Other blank controls 154-162 are embedded in the page 150, and can be appropriately filled in with data from the selected recordset 86. A number of hypertext bitmaps 164-174 are also embedded in the page 150. The data control 146 and the page spanning control 142 are embedded in the template and are not visible when the representations of the data are drawn or printed via the HTML renderer 62.
The DOM provides support for precisely locating the customer information at a selected location on each of the pages. Other information from elements within the multiple-page template 150 can be provided on some or all of the remaining pages of the document. In addition, some fields can be provided only on pages after the first page, such as the fields that fill some or all of the blank controls 154-160 on the page 150.
The multiple-page support feature of the present invention provides a manner in which HTML can be used to form a multiple-page template or other document. While a preferred embodiment is described with reference to creating an invoice with a multiple-page template, it is to be understood that method and system of the present invention could be used to form multiple page documents for a variety of applications. The page spanning control 142, along with the DOM, provides a unique manner of presenting data over a plurality of HTML pages. HTML provides enhanced formatting and display features, but can be programmed by a person with relatively minimal skills.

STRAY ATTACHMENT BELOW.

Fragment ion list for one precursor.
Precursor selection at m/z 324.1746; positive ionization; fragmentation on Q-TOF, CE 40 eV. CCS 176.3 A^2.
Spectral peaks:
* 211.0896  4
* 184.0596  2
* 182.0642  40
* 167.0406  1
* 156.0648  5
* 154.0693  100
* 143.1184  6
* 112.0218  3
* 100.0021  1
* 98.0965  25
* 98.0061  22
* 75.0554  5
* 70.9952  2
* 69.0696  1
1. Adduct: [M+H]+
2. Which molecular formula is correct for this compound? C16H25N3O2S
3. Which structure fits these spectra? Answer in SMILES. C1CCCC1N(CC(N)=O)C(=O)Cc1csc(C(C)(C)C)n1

While the invention is susceptible to various modifications and alternative constructions, certain illustrated embodiments thereof are shown in the drawings and have been described above in detail. It should be understood, however, that there is no intention to limit the invention to the specific forms disclosed, but on the contrary, the intention is to cover all modifications, alternative constructions, and equivalents falling within the spirit and scope of the invention.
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|Dec 15, 1999||AS||Assignment|
Owner name: MICROSOFT CORPORATION, WASHINGTON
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|Dec 9, 2014||AS||Assignment|
Owner name: MICROSOFT TECHNOLOGY LICENSING, LLC, WASHINGTON